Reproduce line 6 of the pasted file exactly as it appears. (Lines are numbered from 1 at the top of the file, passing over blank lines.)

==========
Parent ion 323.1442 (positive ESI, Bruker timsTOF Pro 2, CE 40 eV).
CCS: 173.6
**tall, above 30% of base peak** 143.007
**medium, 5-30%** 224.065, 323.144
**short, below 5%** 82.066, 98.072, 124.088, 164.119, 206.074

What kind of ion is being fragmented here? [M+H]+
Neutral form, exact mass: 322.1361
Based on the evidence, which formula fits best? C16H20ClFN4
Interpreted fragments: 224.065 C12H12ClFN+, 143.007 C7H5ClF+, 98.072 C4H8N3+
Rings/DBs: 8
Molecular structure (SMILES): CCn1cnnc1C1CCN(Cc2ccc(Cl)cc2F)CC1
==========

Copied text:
What kind of ion is being fragmented here? [M+H]+